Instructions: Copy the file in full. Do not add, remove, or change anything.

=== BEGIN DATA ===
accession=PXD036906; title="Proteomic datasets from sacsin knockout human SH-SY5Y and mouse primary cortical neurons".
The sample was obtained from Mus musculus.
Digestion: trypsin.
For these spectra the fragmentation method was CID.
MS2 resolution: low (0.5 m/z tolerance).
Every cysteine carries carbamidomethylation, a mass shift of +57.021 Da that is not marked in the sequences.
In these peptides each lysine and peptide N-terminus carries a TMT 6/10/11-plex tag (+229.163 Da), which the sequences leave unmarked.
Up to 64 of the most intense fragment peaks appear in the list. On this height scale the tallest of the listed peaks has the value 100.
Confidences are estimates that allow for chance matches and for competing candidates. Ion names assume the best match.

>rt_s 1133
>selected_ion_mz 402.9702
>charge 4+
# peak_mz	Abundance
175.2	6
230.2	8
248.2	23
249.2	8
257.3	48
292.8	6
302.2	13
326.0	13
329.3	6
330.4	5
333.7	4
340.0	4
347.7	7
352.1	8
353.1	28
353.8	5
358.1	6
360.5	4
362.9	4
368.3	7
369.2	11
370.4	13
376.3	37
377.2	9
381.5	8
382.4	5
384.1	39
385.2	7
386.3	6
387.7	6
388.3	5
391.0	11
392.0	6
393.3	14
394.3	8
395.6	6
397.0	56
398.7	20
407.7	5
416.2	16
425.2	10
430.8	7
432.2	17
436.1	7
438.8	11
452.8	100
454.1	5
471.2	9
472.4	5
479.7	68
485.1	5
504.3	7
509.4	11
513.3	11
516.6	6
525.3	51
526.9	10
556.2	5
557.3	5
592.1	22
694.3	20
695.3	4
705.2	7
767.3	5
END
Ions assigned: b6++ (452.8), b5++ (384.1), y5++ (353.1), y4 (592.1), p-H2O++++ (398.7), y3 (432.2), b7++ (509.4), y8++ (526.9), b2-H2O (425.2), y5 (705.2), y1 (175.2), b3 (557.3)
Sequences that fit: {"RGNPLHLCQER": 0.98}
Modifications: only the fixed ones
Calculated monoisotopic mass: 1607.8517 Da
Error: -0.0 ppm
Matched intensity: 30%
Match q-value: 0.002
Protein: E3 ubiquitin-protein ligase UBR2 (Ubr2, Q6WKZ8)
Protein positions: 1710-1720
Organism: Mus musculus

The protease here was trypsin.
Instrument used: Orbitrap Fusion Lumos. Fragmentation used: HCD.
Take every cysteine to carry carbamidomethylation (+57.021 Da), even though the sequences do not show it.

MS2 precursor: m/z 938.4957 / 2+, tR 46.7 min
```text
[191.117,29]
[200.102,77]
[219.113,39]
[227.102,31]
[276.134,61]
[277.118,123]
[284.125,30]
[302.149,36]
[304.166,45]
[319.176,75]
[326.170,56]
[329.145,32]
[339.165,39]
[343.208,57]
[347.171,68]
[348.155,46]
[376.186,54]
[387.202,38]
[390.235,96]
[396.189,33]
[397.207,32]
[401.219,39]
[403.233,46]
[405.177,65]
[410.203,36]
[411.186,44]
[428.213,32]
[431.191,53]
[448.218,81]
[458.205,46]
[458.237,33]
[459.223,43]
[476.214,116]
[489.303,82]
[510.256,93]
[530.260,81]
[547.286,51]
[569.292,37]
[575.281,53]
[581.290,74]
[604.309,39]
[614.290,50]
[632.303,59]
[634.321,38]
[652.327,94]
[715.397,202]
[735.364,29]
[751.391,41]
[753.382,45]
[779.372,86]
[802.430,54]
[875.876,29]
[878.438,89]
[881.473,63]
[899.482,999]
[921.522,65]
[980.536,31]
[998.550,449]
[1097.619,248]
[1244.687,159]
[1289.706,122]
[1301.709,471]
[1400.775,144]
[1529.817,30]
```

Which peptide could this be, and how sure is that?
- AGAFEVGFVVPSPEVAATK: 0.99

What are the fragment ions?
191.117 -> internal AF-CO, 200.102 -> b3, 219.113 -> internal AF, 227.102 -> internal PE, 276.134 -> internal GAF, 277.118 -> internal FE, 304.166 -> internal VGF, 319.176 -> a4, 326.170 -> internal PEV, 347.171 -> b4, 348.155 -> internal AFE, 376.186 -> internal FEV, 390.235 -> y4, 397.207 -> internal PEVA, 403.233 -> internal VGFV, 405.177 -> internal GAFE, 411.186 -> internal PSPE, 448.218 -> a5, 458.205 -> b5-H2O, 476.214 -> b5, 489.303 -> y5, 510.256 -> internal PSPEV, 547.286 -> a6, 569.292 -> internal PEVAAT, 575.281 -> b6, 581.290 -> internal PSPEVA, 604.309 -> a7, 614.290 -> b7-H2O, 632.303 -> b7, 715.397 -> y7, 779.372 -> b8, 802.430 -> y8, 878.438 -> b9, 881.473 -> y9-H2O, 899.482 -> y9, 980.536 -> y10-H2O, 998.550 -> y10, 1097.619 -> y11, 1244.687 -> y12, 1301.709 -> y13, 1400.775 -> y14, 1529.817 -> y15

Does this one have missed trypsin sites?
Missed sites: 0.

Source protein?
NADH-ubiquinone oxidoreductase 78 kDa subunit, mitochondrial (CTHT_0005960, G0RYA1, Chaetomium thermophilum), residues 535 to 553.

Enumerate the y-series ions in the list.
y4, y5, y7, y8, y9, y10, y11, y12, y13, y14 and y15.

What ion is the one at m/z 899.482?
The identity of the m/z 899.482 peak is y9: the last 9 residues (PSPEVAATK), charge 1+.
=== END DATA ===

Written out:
accession=PXD036906; title="Proteomic datasets from sacsin knockout human SH-SY5Y and mouse primary cortical neurons".
The sample was obtained from Mus musculus.
Digestion: trypsin.
For these spectra the fragmentation method was CID.
MS2 resolution: low (0.5 m/z tolerance).
Every cysteine carries carbamidomethylation, a mass shift of +57.021 Da that is not marked in the sequences.
In these peptides each lysine and peptide N-terminus carries a TMT 6/10/11-plex tag (+229.163 Da), which the sequences leave unmarked.
Up to 64 of the most intense fragment peaks appear in the list. On this height scale the tallest of the listed peaks has the value 100.
Confidences are estimates that allow for chance matches and for competing candidates. Ion names assume the best match.

>rt_s 1133
>selected_ion_mz 402.9702
>charge 4+
# peak_mz	Abundance
175.2	6
230.2	8
248.2	23
249.2	8
257.3	48
292.8	6
302.2	13
326.0	13
329.3	6
330.4	5
333.7	4
340.0	4
347.7	7
352.1	8
353.1	28
353.8	5
358.1	6
360.5	4
362.9	4
368.3	7
369.2	11
370.4	13
376.3	37
377.2	9
381.5	8
382.4	5
384.1	39
385.2	7
386.3	6
387.7	6
388.3	5
391.0	11
392.0	6
393.3	14
394.3	8
395.6	6
397.0	56
398.7	20
407.7	5
416.2	16
425.2	10
430.8	7
432.2	17
436.1	7
438.8	11
452.8	100
454.1	5
471.2	9
472.4	5
479.7	68
485.1	5
504.3	7
509.4	11
513.3	11
516.6	6
525.3	51
526.9	10
556.2	5
557.3	5
592.1	22
694.3	20
695.3	4
705.2	7
767.3	5
END
Ions assigned: b6++ (452.8), b5++ (384.1), y5++ (353.1), y4 (592.1), p-H2O++++ (398.7), y3 (432.2), b7++ (509.4), y8++ (526.9), b2-H2O (425.2), y5 (705.2), y1 (175.2), b3 (557.3)
Sequences that fit: {"RGNPLHLCQER": 0.98}
Modifications: only the fixed ones
Calculated monoisotopic mass: 1607.8517 Da
Error: -0.0 ppm
Matched intensity: 30%
Match q-value: 0.002
Protein: E3 ubiquitin-protein ligase UBR2 (Ubr2, Q6WKZ8)
Protein positions: 1710-1720
Organism: Mus musculus

The protease here was trypsin.
Instrument used: Orbitrap Fusion Lumos. Fragmentation used: HCD.
Take every cysteine to carry carbamidomethylation (+57.021 Da), even though the sequences do not show it.

MS2 precursor: m/z 938.4957 / 2+, tR 46.7 min
```text
[191.117,29]
[200.102,77]
[219.113,39]
[227.102,31]
[276.134,61]
[277.118,123]
[284.125,30]
[302.149,36]
[304.166,45]
[319.176,75]
[326.170,56]
[329.145,32]
[339.165,39]
[343.208,57]
[347.171,68]
[348.155,46]
[376.186,54]
[387.202,38]
[390.235,96]
[396.189,33]
[397.207,32]
[401.219,39]
[403.233,46]
[405.177,65]
[410.203,36]
[411.186,44]
[428.213,32]
[431.191,53]
[448.218,81]
[458.205,46]
[458.237,33]
[459.223,43]
[476.214,116]
[489.303,82]
[510.256,93]
[530.260,81]
[547.286,51]
[569.292,37]
[575.281,53]
[581.290,74]
[604.309,39]
[614.290,50]
[632.303,59]
[634.321,38]
[652.327,94]
[715.397,202]
[735.364,29]
[751.391,41]
[753.382,45]
[779.372,86]
[802.430,54]
[875.876,29]
[878.438,89]
[881.473,63]
[899.482,999]
[921.522,65]
[980.536,31]
[998.550,449]
[1097.619,248]
[1244.687,159]
[1289.706,122]
[1301.709,471]
[1400.775,144]
[1529.817,30]
```

Which peptide could this be, and how sure is that?
- AGAFEVGFVVPSPEVAATK: 0.99

What are the fragment ions?
191.117 -> internal AF-CO, 200.102 -> b3, 219.113 -> internal AF, 227.102 -> internal PE, 276.134 -> internal GAF, 277.118 -> internal FE, 304.166 -> internal VGF, 319.176 -> a4, 326.170 -> internal PEV, 347.171 -> b4, 348.155 -> internal AFE, 376.186 -> internal FEV, 390.235 -> y4, 397.207 -> internal PEVA, 403.233 -> internal VGFV, 405.177 -> internal GAFE, 411.186 -> internal PSPE, 448.218 -> a5, 458.205 -> b5-H2O, 476.214 -> b5, 489.303 -> y5, 510.256 -> internal PSPEV, 547.286 -> a6, 569.292 -> internal PEVAAT, 575.281 -> b6, 581.290 -> internal PSPEVA, 604.309 -> a7, 614.290 -> b7-H2O, 632.303 -> b7, 715.397 -> y7, 779.372 -> b8, 802.430 -> y8, 878.438 -> b9, 881.473 -> y9-H2O, 899.482 -> y9, 980.536 -> y10-H2O, 998.550 -> y10, 1097.619 -> y11, 1244.687 -> y12, 1301.709 -> y13, 1400.775 -> y14, 1529.817 -> y15

Does this one have missed trypsin sites?
Missed sites: 0.

Source protein?
NADH-ubiquinone oxidoreductase 78 kDa subunit, mitochondrial (CTHT_0005960, G0RYA1, Chaetomium thermophilum), residues 535 to 553.

Enumerate the y-series ions in the list.
y4, y5, y7, y8, y9, y10, y11, y12, y13, y14 and y15.

What ion is the one at m/z 899.482?
The identity of the m/z 899.482 peak is y9: the last 9 residues (PSPEVAATK), charge 1+.